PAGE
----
I just fixed the same problem on my DE-500P. The pump filter was blocked and there was a layer of scummy lint-like stuff in the bottom of the pump reservoir (not the main - or overflow tank) also blocking flow down through the filter to the pump. Repair steps are as follows:
1. Remove the overflow water tank and the two side covers (five screws in each). Note that as you go through the removal of all the covers and other procedures, there are two lengths of screws; don't switch them. If you lose track, the rule of thumb is use the short screws for going through a single layer of plastic into metal.
2. Remove the rear cover (take out the screws along the bottom and on the sides). It will still be attached to the front top cover at the top with tab fasteners. Gently pull out the bottom of the cover while depressing the top of it on both sides with your thumbs (about an inch and a half inside the trim ridges) to clear the tabs. Ease the top part of the cover back and remove it (it will have to tilt to one side, don't forget this when putting it back on).
3. Remove the top cover, not forgetting the two screws on top by where the back cover attached (go gently, there's a wiring harness) and turn it to the side. There was enough slack to leave the wires connected; just be careful to not damage them.
4. The filter looks like a small transparent in-line gas filter. Remove the pump filter, leaving the short tube attached to the top of it. I quickly atttached a length of tubing to drain the reservoir into a bucket. I couldn't find a replacement filter, so I filed a slot in the side of the bottom half of it to remove the gunk using the wire from a twist tie (the upper half had some tabs inside that would have been in the way). Afterwards, I wrapped it tightly with stretchy electrical tape and put a wire tie over the tape at the slot to keep the tape from being able to creep loose over time. Don't use a fuel filter, the paper element is too fine (you need a screen) and the paper will fall apart in water.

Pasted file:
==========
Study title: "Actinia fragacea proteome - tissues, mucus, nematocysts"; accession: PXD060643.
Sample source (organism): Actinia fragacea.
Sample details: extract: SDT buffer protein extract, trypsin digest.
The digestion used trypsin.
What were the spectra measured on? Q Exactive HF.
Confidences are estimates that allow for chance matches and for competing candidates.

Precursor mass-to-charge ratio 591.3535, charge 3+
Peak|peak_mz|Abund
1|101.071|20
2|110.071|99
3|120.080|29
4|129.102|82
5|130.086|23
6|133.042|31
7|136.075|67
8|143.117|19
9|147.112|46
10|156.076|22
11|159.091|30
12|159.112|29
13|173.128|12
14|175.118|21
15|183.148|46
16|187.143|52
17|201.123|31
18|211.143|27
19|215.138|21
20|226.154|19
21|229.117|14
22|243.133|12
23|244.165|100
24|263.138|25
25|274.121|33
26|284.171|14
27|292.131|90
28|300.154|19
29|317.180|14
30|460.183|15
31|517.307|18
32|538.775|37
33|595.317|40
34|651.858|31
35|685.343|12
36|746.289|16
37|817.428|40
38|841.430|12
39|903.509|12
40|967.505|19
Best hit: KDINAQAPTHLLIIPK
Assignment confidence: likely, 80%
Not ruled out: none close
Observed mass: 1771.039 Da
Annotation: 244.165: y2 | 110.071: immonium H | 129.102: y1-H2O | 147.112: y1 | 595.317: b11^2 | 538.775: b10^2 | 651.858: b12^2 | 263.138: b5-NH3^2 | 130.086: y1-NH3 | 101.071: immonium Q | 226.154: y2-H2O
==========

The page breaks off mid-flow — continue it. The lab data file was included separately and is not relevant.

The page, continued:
4. Remove the float and bracket from the pump reservoir. The reservoir screws are not all apparent; there's also a screw way over on the left and one coming in from the right. I used a 12 inch #2 phillips screwdriver with a magnetized tip for most of this. Remove the pump reservoir and clean out the scummy stuff in the bottom and where the tubes attach. When removing the reservoir, you'll have to detach the vent line that goes through the bulkhead to where the big tank was and pull the tab above it down slightly while easing the tank out.
5. Clean out any dirty tubes, paying particular attention to the coupling for the drain hose and the long drain hose itself.
6. Put the reservoir back in and hook up all the tubes and filter. It does make a difference in which direction the filter goes back in. You want the water from the reservoir to go through the filter from the outside of the little screen; that leaves the maximum room for crud build-up before it plugs up the screen again.
7. Depending on your confidence level, at this point you may want to plug in the dehumidfier, put the overflow tank in, turn it on, turn on the pump, and fill the pump reservoir to check for functioning and leaks. If you do this, just remember that the circuits are hot and not all are insulated.
8. If all is OK, unplug the dehumidifier and put the covers back on. Total time was about an hour.
on Aug 30, 2008